Member Rara Avis
Hold onto your hats, guys - I'm going to disagree with Brad again. Ahhh, but then I'm going to surprise you.
The line break is just as important to prose as it is to poetry. Except, of course, we call them paragraphs. And they are just as arbitrary, too. Yea, I know. In school we were all taught about topic sentences, related thoughts, and all that other stuff. But that's "formal writing," again. In reality, writers use paragraphs for all kinds of reasons, in much the same manner poets use line breaks. Paragraphs add visual variety to a page of text. Long paragraphs can be used to slow the pace, while short, choppy paragraphs can make action come alive and increase the pace of a story. Paragraphs can draw attention to themselves and the ideas they represent.
I'll certainly agree that the line break in poetry is far more important than the paragraph in prose. And I've even seen some dictionaries define poetry in terms of the line break, much as Brad contends. But, in reality, I think it's used in much the same manner as are paragraphs. Ergo, no real difference.
Or is there? Okay, here comes the surprise. Because while I "technically" disagree with Brad on this, I'm going to wholeheartedly agree that his line break contention gives us an important clue as to what I see as the real difference between poetry and prose.
Let's see. Prose (with the exception of the not-very-popular experimental formats) is often defined by a beginning, middle, and end. Some poetry follows suit. Much doesn't. Prose is typically longer in length than poetry, though there are some obvious exceptions (Milton immediately comes to mind). Prose can be lyrical, even metrical (Lincoln's "Gettysburg Address"), and all good prose must "flow" well, but we usually think of it as being more, uh, prosaic than poetry. Good prose uses imagery at least occasionally, sometimes powerfully (read any of Dean Koontz's more recent books?), and some stories are almost entirely metaphorical (Orwell's "Animal Farm"). Still, when we normally think of imagery, our thoughts tend towards poetry instead of prose.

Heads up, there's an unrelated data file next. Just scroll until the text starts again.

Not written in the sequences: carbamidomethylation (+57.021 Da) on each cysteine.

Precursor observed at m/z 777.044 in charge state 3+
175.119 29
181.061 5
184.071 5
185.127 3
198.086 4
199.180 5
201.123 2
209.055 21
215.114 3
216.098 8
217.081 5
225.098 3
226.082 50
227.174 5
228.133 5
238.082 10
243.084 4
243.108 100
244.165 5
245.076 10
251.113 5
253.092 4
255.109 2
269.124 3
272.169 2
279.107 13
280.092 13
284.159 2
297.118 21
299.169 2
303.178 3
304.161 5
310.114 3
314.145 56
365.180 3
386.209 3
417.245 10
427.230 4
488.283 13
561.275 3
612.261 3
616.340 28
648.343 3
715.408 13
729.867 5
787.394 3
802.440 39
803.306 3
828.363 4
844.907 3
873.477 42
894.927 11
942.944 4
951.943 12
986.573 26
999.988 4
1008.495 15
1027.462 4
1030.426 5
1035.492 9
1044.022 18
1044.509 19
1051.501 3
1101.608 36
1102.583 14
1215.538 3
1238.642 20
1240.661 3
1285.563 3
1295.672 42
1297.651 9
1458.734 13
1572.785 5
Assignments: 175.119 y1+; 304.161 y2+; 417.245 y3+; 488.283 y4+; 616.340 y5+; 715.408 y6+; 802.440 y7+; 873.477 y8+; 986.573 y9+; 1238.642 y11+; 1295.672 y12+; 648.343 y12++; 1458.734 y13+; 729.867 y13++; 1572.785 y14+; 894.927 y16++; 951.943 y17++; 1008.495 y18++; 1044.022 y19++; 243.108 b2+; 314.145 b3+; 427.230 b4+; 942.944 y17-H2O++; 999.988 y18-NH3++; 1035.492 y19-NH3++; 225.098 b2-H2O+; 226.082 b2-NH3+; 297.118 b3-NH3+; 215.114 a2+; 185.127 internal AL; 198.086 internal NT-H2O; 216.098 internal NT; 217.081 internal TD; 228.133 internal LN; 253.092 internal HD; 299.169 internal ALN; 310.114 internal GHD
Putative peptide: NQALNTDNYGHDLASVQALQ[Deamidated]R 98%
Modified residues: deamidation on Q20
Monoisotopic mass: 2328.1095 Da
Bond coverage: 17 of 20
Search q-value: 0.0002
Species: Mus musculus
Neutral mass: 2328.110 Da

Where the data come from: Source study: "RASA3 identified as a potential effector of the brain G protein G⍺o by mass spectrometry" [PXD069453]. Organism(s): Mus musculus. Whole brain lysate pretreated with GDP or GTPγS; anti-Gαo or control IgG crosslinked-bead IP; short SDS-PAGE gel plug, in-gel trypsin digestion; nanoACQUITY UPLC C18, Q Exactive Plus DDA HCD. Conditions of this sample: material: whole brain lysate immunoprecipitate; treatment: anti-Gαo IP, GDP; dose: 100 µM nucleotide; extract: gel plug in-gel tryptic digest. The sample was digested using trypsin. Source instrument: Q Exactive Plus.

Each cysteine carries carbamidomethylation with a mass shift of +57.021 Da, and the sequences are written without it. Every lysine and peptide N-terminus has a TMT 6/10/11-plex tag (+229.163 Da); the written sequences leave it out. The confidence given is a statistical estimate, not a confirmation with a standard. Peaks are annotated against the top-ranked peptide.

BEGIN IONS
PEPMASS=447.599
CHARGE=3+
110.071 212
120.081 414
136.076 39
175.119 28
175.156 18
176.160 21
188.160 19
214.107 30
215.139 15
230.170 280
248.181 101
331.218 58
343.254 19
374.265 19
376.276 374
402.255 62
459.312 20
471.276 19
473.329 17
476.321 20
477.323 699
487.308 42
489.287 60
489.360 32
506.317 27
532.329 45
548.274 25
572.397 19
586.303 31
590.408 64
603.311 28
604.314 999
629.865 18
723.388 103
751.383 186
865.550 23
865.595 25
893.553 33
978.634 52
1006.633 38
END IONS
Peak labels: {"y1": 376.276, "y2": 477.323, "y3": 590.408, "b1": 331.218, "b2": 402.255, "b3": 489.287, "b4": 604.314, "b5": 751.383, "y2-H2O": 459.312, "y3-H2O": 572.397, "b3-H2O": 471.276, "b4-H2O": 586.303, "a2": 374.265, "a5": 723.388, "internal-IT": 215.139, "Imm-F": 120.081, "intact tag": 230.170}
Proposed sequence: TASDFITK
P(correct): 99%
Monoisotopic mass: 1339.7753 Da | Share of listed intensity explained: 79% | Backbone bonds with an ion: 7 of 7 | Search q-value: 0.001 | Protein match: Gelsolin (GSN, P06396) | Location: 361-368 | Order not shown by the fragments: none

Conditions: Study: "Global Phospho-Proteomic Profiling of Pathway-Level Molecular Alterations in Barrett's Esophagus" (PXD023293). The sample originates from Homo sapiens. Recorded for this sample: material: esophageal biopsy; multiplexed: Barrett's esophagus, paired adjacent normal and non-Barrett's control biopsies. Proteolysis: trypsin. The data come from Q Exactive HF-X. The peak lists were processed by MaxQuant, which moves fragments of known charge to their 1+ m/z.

Gee, isn't there at least one technique or tool that is limited to only prose or only poetry?
Nope. Anything you have ever utilized in a poem will be found in a story somewhere. And every single characteristic of fiction has been successfully employed in a poem. And you know what? That's exactly the way it should be!
And, yet, there is a difference. We all know it, and we all know it when we see it. And I think Brad's observation gives us a significant clue as to what that difference might be. The line break is far more important to poetry than paragraphs are to prose. Plot is more important to fiction than to poetry. Imagery is vital to poetry, less so to prose. Characterization is the life-blood of stories, but rarely used extensively in poetry. Hey, is there a pattern developing here?
I submit to you that the only difference between poetry and prose is emphasis. In poetry, we typically emphasize line breaks, imagery, and the "sound" of words as they flow across the page. Take away any one of those instruments (as some poetry certainly does), and the result is something much closer to prose. If you then add plot and characterization, the things we most often emphasize in our stories, you come even closer, at some point crossing the threshold into prose. Does it work in the other direction, too? Jim shows us that adding line breaks to most prose doesn't turn it into poetry. But that's only because we haven't quite shifted the emphasis enough with just line breaks. Try adding line breaks to the first paragraph of "A Tale of Two Cities," where Dickens has already emphasized lyrical flow.
And, Jim, I think the same argument applies to the differences between free verse and metrical poetry. Free verse isn't defined by what is isn't, but rather by what it emphasizes. Free verse emphasizes line breaks and imagery, with the "sound" of words holding less importance. The more structured and metrical poetry emphasizes line breaks and sound, with imagery often (too often!) falling by the wayside. And you'll no doubt notice that their commonality is the line break, adding some strength to Brad's contention.
I personally believe that every author should try to master every writing technique available. Meter, imagery, plot, characterization, pace, settings, scenes, and - yes - the lowly line break. Every single one of these are nothing more than tools, parts of a writer's craft, and can be learned by simple study and practice. Craft is easy. The true art is both in the seeing and in being able to match the expression to the medium - in short, deciding where you need to place the emphasis in order to best communicate your message.